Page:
The Vice Presidency Grows Up
Felzenberg, Alvin S., Policy Review
"VICE PRESIDENT CHENEY to Wield Unusual Power," said the headline on the jump page of a Washington Post story published late last year. The article speculated that George W. Bush's vice president would function as the government's CEO, with the president serving as chairman of the board. "Cheney to Play a Starring Role on Capitol Hill" proclaimed a front page New York Times article a week earlier. "Prime Minister Cheney?" asked the Economist on the cover of its year-end issue.
What was going on in the high temples of conventional wisdom as George W. Bush prepared to become the forty-third president of the United States? A certain amount of hype, perhaps. But these stories do reflect the enhanced role Richard Cheney will play in the new administration. Both because of the depth and breadth of his political experience (former White House chief of staff, former defense secretary, former member of the House leadership) and the political climate that awaits him (a 50-50 party split in the U.S. Senate), Cheney is poised to play a role unparalleled for a vice president. How involved in the administration he will be was much in evidence during the transition.
But this enhanced status and influence are not entirely a product of the particulars of Cheney's resume. They also reflect the increased power and influence the vice presidency has taken on in the past 50 years. Bush, by his own admission, had this in mind when he selected Cheney as his running mate primarily because of his experience in government.
The vice presidency has come a long way since Nelson Rockefeller dismissed it as "standby equipment." Now, vice presidents are senior advisors to the president, sometimes with a policy portfolio of their own, always as an integral part of an administration, and usually as an estimable political figure. By lore and tradition, vice presidents may command little respect. But based on their influence in recent years, they deserve far more.
This change has gone underappreciated, though its manifestations are everywhere. Pundits and politicians alike reflect the elevation of the office's status when they speak of a Bush-Quayle or a Clinton-Gore administration. Their counterparts in generations past never saw juxtaposed the names "Hoover-Curtis" or "Truman-Barkley" on anything other than campaign posters.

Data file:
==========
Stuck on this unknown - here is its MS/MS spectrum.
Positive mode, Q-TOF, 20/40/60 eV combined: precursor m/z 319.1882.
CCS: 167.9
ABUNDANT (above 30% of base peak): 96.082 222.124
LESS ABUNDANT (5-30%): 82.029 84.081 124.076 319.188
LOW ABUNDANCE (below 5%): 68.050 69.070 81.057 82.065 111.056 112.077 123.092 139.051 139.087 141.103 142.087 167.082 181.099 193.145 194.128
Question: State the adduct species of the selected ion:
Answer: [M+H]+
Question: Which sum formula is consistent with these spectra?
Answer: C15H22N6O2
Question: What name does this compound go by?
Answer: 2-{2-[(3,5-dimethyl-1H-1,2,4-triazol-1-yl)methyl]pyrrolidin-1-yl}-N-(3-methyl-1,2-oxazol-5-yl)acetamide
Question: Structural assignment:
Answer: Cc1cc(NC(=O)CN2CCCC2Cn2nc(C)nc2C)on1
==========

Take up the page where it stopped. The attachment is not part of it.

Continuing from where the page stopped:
What accounts for the growing importance of the office of vice president? Several factors, including the age of jet travel, the power of television, cold war tensions, growing demands on the president's time -- and, in a compressed period of time, a half dozen presidential illnesses, a presidential assassination, attempts on the lives of others, the resignation of a president, and impeachment. Each of these episodes brought increased attention to the nation's second highest office and the qualifications of the person filling it.
Since the office was created, one Out of four vice presidents, whether through election in their own right or through death or resignation, became president. Every vice president elected or appointed since 1952 (Nixon, Johnson, Humphrey, Ford, Mondale, Quayle, Gore), except for two, either became a major party nominee for president or contended for the designation. (One of the two, Nelson Rockefeller, had competed for the GOP presidential nomination before and might have again, had Gerald Ford not appointed him vice president.) Two unsuccessful vice presidential candidates, Henry Cabot Lodge and Edmund S. Muskie, took a stab at their party's presidential nomination. A third, Bob Dole, received it.
All told, an office once deemed a political backwater has evolved into a recruitment field for presidents. Recent history shows that when presidential nominees select their running mates, they are also designating the "favorite" for their party's nomination four or eight years hence or even beyond.
It was for all these reasons that in 2000, both major contenders took more care in the selection of their running mates than their predecessors. …